Let it all out. I agree. 366 posts of the good, the bad and the whatever else.
    Somewhere amongst it all, you'll find your rhythm...your voice...your 'potential-pulitzer-piece'. Who knows? You just gotta let it loose.
    (...and now I'm hoping some of your energy will rub off onto me...)
    Happy IWSG Day!

    Michelle@Writer In Transit January Co-host

  3. That's a great goal! I know you can do it, and I'll try to stop by when I can to read what you have to share! I need to get back into my writing groove. Now that the holidays are over, things may get back to normal. I hope that will help.

  4. When we think hard and long on this, it's certainly doable. Really, I bet without even thinking about it, we write everyday. After all, writing is using a pen, pencil, keyboard, or cellphone keypad, right? It's a great goal, Beverly. I don't even know you and I believe you can do it. You're a writer.

  5. You can do it! I have no doubt. And I had to laugh about the leap year comment. :D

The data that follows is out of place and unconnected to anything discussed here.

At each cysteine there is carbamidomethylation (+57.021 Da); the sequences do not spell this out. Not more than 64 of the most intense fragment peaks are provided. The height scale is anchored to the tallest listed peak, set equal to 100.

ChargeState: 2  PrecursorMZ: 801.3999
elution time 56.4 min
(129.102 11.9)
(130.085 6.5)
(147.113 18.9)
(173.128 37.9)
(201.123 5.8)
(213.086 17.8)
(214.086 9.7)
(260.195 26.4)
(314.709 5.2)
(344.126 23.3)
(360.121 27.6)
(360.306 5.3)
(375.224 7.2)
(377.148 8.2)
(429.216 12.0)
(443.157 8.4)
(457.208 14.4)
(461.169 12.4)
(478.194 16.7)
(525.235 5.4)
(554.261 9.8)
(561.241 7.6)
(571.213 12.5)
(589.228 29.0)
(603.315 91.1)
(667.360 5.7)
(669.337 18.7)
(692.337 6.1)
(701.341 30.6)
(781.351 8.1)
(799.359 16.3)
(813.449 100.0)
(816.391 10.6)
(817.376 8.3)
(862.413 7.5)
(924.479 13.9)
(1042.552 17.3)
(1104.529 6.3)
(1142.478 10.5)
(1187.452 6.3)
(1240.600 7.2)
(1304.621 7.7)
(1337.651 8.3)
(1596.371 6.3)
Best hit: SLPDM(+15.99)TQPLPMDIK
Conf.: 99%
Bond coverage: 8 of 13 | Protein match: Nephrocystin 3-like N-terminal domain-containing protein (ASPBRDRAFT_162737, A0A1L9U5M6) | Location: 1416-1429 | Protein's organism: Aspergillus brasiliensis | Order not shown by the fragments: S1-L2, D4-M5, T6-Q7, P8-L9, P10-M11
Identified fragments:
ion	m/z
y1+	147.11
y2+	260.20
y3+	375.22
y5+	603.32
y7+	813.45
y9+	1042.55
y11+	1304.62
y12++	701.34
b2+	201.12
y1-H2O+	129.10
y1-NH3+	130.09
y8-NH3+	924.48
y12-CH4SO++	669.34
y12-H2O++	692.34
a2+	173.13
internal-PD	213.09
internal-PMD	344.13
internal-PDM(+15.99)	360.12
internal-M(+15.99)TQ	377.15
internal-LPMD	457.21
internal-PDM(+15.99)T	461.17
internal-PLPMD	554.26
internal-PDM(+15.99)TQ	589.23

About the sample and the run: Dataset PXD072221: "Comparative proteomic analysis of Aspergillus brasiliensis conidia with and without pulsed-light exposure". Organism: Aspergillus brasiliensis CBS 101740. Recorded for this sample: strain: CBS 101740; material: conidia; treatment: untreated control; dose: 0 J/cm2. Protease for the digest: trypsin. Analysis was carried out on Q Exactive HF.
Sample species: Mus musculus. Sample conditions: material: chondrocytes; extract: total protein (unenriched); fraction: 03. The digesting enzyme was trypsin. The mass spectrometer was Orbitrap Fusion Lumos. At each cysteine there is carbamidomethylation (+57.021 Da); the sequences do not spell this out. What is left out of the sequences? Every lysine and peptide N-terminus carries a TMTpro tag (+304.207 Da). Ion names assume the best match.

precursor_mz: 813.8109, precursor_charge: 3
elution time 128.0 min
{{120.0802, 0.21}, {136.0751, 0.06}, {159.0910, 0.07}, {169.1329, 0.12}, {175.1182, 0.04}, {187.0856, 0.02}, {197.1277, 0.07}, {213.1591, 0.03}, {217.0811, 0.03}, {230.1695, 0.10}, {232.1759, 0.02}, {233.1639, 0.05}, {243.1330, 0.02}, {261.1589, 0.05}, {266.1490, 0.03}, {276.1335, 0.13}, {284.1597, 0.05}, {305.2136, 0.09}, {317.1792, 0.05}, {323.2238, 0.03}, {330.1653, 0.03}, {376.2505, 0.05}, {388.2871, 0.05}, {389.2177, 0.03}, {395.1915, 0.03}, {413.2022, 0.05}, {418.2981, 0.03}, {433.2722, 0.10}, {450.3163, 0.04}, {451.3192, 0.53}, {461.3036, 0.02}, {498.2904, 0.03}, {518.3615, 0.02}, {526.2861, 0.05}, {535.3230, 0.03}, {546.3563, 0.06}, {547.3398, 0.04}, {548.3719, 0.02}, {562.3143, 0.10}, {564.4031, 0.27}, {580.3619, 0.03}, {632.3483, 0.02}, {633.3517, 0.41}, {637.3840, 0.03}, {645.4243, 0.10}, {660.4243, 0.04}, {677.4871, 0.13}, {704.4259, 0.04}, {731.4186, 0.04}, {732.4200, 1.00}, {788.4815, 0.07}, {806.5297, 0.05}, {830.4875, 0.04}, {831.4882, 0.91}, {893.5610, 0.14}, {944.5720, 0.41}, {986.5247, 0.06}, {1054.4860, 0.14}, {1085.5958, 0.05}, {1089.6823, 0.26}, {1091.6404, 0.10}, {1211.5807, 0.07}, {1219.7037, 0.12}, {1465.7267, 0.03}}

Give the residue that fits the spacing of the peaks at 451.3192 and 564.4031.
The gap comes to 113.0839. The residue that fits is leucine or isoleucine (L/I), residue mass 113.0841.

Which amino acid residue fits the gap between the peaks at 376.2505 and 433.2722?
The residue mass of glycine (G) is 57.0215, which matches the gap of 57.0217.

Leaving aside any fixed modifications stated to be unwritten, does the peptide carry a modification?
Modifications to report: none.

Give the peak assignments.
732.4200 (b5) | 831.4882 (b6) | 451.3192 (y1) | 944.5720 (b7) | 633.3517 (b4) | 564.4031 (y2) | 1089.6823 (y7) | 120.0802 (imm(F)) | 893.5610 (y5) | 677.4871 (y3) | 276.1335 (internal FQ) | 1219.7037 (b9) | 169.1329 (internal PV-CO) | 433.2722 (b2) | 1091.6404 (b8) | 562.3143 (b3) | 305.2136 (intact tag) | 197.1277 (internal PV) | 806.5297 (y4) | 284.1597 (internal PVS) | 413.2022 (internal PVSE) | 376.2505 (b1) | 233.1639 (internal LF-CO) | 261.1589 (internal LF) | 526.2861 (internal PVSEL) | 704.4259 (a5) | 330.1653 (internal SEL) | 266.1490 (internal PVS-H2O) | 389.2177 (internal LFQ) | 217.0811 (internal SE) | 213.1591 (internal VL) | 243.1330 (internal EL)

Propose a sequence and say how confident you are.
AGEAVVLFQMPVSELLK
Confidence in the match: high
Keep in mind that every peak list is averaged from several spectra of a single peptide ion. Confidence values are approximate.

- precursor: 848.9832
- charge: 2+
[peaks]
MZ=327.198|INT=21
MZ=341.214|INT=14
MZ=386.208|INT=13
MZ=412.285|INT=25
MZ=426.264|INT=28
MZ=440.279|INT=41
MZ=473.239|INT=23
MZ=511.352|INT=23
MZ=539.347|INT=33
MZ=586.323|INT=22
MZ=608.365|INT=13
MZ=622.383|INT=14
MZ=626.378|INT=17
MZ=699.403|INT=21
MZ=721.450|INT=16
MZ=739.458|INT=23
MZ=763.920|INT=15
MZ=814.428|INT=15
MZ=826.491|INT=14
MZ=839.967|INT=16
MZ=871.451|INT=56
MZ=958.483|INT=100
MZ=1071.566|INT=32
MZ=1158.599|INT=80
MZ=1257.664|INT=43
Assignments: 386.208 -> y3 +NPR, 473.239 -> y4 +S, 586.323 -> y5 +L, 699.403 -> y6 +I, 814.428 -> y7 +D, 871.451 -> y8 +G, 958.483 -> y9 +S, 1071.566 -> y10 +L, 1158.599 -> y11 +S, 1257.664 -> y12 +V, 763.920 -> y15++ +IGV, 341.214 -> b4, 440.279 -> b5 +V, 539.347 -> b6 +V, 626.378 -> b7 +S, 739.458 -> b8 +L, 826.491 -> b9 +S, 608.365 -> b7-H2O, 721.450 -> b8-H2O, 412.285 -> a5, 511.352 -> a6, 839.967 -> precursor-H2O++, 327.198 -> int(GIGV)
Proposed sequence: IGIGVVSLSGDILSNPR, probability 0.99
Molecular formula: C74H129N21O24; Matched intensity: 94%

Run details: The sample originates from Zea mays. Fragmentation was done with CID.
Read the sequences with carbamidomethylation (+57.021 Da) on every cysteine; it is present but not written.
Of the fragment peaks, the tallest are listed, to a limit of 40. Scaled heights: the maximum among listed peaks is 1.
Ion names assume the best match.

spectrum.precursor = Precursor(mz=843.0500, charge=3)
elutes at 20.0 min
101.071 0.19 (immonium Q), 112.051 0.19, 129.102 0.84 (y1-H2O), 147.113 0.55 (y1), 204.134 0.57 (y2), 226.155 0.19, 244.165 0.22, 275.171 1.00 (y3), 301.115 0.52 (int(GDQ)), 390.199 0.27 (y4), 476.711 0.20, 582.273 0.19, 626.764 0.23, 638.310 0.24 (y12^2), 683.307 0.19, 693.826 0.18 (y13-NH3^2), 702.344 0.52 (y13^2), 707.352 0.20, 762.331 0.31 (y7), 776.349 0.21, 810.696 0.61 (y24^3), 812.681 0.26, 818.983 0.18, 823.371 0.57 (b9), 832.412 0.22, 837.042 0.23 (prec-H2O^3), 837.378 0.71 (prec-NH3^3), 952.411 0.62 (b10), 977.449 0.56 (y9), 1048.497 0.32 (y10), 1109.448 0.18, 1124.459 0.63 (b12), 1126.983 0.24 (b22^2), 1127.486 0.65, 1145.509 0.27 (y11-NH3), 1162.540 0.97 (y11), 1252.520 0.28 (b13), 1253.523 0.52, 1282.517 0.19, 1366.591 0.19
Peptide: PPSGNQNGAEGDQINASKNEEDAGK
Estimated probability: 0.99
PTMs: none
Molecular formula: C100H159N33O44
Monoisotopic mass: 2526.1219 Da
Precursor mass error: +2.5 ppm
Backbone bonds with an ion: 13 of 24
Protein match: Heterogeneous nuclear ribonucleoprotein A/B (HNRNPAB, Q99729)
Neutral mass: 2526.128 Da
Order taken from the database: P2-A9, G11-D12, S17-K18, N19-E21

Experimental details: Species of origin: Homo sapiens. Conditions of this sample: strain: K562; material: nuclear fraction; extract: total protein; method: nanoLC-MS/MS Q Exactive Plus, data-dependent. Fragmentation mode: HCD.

Great to see you back!!!

  6. Go write something weird!
    I admit, I don't go wild or just write. Maybe that's why I don't produce much.
    But writing something every day is definitely something you can achieve.

  7. That is indeed a lofty goal! I wish you luck, success, lots of energy. I found that I was unable to write something worth sharing every day, but like you, knew that the good ideas grow in the manure. To that end, I made myself write what I called Daily Paragraphs, where I just wrote for the sake of words on the page. Some of my best ideas (and worst writing...EVER) came from those sentences. Your writing goal is a good one.

  8. Wonderful goal! Ideas flowing all over the place! Love it!

    Book Bling Blog #266

  9. Bursting with ideas ... that's the best place to be! Go Beverly go!

  10. Way to go, Beverly! And good luck with your daily blog post goal! You can't short circuit writing crap. You just have to wade through it and trust that something good will eventually emerge.